Monzo launches first business banking accounts
Monzo has officially launched its business banking offering today, which includes a free business Lite account and a paid-for Pro business account.
As part of its long-term aim to become profitable in the next two to three years, the UK challenger bank is ramping up the new revenue stream alongside other money-making initiatives such as its US launch and the re-launch of its personal Premium accounts.
Both of its new business accounts will come with a current account, a debit card, mobile as well as web access, spending categories and in-account cash separation – very similar, if not identical, to its retail offering.
But the £5 a month Pro account also offers business-specific features, such as integrated accounting, multi-user access, invoicing support, and savings-based Tax Pots.
Monzo’s niche in business banking seems to be targeting freelancers. Its Tax Pots feature, which calculates and automatically sets aside the tax freelancers need to pay based on their annual income, will help one-person businesses avoid seeking expensive help from accountants.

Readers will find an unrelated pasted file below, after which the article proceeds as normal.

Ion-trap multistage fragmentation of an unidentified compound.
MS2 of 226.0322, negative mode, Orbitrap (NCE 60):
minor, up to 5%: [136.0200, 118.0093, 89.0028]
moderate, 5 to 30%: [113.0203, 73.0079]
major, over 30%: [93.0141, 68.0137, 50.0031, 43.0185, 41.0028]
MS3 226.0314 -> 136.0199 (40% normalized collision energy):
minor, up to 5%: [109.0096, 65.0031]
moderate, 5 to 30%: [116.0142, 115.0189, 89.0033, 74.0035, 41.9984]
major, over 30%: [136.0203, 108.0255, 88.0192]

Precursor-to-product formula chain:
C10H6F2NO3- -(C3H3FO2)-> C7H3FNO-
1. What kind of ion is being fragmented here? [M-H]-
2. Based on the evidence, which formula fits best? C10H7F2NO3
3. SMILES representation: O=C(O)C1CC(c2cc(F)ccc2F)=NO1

Monzo has been beta testing its business banking solution for roughly 12 months with around 2,500 SMEs, having until now held back from the space
The bank will require business owners to have a Monzo personal account before signing up to Monzo Business.
Chief executive Tom Blomfield told City AM that the personal account requirement was to help the bank get the product to market faster by piggybacking of its already existent know your customer (KYC) process.
“That will change in future, but right now it’s the safest way for us to launch because we’ve already done all of the necessary checks so we can use that as part of the sign-up process,” he said. “It’s just to get this launched in an expedient and timely manner.”
Blomfield also reveals that the business accounts would have arrived sooner if Monzo had secured a slice of the £775m Banking Competition Remedies fund, which is now being redistributed in part after Metro Bank was asked to give a portion of their slice back earlier this year.
“If we’d have won it, [the accounts] would have been live before now and it would have included some balance-sheet lending,” he said. “But it’s taken a bit longer, and it didn’t have the team to build this, so it doesn’t have any lending right now.”